Dragon Age: Origins was released in 2009 to critical acclaim and an appreciative fanbase, which continues to grow. Reviews typically opened with describing it as the spiritual successor to Baldur’s Gate, a brave claim to make given the undiminished devotion inspired by that title (due to the giant space hamsters, no doubt).
But that very comparison brings us to the crux of this article: this is not a review of Dragon Age: Origins – there have already been innumerable critical assessments of the game’s playability, not to mention its recent sequel. Instead, the intention is to consider Dragon Age as an example of how the gaming industry has begun to produce legitimate genres – titles that are not distinguished simply by their style of play but as an evolving artform. Further examples of classic games will be presented by Kyle Black with his ongoing column Throwback Thursday here on Comic Booked.
Inevitably, we come to Roger Ebert‘s claim that games cannot be art. As others have pointed out, Ebert’s criticism of gaming is disingenuous at best, downright ignorant at worst. But it is representative of a certain mindset which is that video games, much like comics, are considered childish, juvenile, and superficially diverting.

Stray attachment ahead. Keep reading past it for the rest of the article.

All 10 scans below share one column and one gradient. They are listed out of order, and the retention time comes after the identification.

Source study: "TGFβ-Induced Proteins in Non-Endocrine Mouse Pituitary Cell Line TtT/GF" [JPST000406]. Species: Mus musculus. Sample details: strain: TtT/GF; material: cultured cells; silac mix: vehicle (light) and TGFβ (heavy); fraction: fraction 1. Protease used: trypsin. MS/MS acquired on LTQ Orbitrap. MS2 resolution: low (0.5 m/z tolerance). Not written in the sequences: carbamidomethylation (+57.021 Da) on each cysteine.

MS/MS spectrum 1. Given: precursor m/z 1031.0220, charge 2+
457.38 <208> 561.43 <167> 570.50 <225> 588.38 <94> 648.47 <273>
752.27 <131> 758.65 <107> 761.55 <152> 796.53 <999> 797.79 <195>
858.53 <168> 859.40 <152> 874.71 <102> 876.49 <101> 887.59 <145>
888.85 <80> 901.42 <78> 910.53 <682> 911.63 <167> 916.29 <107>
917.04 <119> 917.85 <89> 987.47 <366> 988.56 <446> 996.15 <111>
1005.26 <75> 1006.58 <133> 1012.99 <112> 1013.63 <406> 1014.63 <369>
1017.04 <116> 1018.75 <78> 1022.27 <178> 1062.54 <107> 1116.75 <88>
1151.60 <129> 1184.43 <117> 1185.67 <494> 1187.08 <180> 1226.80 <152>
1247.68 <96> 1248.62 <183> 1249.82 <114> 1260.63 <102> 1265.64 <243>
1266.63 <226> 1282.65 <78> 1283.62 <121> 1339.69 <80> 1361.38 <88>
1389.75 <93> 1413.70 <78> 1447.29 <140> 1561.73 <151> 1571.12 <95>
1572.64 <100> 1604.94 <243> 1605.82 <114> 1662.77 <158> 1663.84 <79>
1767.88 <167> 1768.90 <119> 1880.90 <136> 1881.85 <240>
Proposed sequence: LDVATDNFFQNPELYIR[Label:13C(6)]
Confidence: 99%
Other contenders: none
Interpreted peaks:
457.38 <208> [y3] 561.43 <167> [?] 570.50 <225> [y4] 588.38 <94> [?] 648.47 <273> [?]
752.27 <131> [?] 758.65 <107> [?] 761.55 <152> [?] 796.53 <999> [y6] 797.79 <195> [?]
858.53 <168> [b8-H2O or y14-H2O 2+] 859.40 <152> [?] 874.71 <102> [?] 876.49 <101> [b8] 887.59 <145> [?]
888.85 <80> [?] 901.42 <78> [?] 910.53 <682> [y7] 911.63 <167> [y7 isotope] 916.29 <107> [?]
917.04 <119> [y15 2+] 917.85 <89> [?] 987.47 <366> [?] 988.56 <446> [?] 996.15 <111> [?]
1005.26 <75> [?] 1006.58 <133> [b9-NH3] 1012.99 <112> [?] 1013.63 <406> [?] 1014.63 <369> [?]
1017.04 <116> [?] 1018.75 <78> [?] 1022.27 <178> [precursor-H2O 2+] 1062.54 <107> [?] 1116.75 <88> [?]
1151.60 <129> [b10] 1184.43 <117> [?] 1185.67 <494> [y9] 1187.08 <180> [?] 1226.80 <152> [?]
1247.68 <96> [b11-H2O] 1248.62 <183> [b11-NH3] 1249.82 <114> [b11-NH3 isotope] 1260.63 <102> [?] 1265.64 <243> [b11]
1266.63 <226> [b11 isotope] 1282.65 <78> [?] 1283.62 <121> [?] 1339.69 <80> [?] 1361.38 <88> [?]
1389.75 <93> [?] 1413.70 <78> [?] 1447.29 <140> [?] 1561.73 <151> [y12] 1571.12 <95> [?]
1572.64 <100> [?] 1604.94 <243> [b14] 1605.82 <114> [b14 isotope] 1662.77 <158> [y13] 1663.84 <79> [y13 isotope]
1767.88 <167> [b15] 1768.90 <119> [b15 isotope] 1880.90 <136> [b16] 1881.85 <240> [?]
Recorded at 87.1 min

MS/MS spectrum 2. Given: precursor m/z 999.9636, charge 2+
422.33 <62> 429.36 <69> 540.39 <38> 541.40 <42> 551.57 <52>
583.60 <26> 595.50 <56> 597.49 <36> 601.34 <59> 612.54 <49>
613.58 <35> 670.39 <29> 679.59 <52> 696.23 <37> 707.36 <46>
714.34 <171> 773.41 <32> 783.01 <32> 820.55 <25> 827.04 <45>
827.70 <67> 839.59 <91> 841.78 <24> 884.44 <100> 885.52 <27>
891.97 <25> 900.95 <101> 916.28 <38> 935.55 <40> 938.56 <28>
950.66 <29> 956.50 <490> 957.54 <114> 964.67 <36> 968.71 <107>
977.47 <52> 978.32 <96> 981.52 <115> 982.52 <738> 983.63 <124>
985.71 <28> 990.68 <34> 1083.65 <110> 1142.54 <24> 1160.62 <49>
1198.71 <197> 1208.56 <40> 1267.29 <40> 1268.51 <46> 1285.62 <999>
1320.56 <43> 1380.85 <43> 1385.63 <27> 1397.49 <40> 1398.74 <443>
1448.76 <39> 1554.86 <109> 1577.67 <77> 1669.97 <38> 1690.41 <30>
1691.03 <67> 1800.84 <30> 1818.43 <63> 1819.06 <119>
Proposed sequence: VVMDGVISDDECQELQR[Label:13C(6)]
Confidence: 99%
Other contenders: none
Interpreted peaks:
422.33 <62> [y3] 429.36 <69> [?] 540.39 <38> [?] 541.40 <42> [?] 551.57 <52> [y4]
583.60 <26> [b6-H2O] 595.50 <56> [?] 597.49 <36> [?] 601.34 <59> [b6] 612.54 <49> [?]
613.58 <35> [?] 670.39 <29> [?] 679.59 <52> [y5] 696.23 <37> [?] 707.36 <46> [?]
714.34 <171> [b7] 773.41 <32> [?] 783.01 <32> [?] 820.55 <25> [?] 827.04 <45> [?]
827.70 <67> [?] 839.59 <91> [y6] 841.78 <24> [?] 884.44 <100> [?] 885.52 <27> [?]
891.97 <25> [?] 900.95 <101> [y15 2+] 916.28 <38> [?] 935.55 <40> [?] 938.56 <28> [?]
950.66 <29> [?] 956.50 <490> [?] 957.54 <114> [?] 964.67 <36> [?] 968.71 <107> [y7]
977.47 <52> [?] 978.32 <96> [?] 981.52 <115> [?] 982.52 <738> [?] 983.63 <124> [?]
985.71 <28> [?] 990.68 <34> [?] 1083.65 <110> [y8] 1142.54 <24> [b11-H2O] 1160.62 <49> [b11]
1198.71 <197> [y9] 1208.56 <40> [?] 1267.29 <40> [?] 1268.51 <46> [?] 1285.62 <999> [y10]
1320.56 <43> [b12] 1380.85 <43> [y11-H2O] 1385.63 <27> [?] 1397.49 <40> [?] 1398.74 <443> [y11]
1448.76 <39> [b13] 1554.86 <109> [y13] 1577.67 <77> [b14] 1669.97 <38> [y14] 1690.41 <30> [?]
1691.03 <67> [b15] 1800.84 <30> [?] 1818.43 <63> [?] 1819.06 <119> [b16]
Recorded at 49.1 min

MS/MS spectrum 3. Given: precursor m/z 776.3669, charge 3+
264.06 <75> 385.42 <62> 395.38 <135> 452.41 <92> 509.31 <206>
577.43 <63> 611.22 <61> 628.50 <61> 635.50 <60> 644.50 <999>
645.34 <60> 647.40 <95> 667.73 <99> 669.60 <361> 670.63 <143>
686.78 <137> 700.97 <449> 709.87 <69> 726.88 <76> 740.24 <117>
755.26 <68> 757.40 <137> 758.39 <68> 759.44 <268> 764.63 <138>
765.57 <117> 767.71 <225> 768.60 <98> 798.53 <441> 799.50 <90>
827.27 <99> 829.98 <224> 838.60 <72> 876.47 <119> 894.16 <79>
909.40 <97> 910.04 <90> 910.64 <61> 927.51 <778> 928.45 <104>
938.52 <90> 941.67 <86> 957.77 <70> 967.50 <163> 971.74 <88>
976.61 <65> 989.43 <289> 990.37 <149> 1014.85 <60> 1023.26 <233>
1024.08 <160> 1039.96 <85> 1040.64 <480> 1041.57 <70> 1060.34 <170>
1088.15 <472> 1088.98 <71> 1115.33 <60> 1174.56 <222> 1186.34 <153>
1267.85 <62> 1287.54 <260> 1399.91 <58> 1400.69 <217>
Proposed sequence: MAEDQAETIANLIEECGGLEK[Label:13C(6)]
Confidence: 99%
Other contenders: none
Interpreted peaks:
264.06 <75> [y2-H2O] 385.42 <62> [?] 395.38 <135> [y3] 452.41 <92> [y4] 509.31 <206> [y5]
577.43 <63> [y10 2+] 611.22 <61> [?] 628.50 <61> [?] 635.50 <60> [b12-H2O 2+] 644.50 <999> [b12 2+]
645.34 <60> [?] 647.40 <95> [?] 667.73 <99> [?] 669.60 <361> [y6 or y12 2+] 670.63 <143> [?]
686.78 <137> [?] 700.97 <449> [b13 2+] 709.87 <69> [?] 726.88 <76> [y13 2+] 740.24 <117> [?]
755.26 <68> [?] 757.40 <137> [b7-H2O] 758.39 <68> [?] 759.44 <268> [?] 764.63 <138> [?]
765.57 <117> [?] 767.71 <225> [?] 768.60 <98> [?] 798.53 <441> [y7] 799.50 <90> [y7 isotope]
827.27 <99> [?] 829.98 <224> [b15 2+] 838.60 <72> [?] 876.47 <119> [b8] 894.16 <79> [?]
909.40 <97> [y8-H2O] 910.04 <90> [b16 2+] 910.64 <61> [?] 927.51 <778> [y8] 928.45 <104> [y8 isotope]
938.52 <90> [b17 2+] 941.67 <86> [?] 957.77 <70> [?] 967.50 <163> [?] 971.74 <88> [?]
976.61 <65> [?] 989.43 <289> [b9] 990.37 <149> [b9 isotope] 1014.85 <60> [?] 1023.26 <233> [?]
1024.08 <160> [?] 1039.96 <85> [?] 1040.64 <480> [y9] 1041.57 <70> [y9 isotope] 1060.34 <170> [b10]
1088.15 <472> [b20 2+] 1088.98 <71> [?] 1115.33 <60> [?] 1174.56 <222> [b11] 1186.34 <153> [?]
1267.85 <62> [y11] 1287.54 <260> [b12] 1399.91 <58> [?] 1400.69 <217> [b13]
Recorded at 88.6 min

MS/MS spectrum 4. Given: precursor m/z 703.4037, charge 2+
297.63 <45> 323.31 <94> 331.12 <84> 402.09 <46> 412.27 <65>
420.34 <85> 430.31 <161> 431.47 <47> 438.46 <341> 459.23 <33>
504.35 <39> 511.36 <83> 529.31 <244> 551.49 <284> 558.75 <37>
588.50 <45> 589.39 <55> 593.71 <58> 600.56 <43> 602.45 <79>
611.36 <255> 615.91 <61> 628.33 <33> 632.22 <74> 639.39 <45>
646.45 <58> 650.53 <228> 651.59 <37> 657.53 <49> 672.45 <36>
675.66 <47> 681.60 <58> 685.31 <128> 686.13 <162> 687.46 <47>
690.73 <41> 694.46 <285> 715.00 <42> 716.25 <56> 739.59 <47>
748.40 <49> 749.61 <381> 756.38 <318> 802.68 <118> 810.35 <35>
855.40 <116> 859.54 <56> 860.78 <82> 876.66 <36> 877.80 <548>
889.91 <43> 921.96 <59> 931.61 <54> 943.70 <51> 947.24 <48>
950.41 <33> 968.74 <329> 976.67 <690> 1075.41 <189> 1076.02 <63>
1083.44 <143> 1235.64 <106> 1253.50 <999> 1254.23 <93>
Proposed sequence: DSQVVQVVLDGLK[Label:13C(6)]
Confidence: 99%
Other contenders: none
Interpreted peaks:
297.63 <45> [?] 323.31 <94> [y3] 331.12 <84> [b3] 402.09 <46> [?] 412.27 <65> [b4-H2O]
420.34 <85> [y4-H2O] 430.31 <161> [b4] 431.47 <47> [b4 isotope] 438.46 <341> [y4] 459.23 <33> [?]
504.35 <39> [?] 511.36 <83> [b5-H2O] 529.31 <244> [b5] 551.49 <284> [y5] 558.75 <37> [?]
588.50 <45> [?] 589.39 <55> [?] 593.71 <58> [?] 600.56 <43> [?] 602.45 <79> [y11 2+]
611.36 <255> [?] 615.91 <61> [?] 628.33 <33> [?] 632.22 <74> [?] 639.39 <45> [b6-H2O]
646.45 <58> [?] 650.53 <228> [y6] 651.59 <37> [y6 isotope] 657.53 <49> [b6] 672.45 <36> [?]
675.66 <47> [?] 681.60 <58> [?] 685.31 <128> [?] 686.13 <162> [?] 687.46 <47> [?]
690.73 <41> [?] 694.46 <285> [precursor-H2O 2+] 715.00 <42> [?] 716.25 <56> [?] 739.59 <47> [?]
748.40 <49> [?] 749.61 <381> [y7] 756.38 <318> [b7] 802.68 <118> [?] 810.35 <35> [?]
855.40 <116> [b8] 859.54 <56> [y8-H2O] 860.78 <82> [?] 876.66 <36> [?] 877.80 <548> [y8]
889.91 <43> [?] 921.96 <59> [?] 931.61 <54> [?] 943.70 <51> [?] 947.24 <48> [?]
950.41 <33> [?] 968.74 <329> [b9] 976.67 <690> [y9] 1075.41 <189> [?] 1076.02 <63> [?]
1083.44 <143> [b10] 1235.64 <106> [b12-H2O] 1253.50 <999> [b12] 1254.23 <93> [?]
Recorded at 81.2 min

In comparing Dragon Age to Baldur’s Gate, reviewers not only set up fans of that earlier franchise with certain expectations, but also called attention to the quality of the game under review. Players discovered that they were required to not only defeat various monsters and raise an army against a demonic fiend but, most importantly, negotiate the treacherous paths of conversation with other non-player characters! While combat tended to revolve around these warriors, rogues and mages being directed to fight against enemies, the decisions made by the player, who selects the race, gender and appearance of the Warden character representing them in the game, had positive or negative consequences depending on the personality of the ally in question. A particular action could be the last straw that caused the previously obliging mage or soldier to quit in a huff and vanish from the game or even insist upon the Warden fighting them in a duel. Or they could become a romantic partner. One of Dragon Age‘s many surprises is the moment when the player realizes they have been unintentionally sending romantic signals.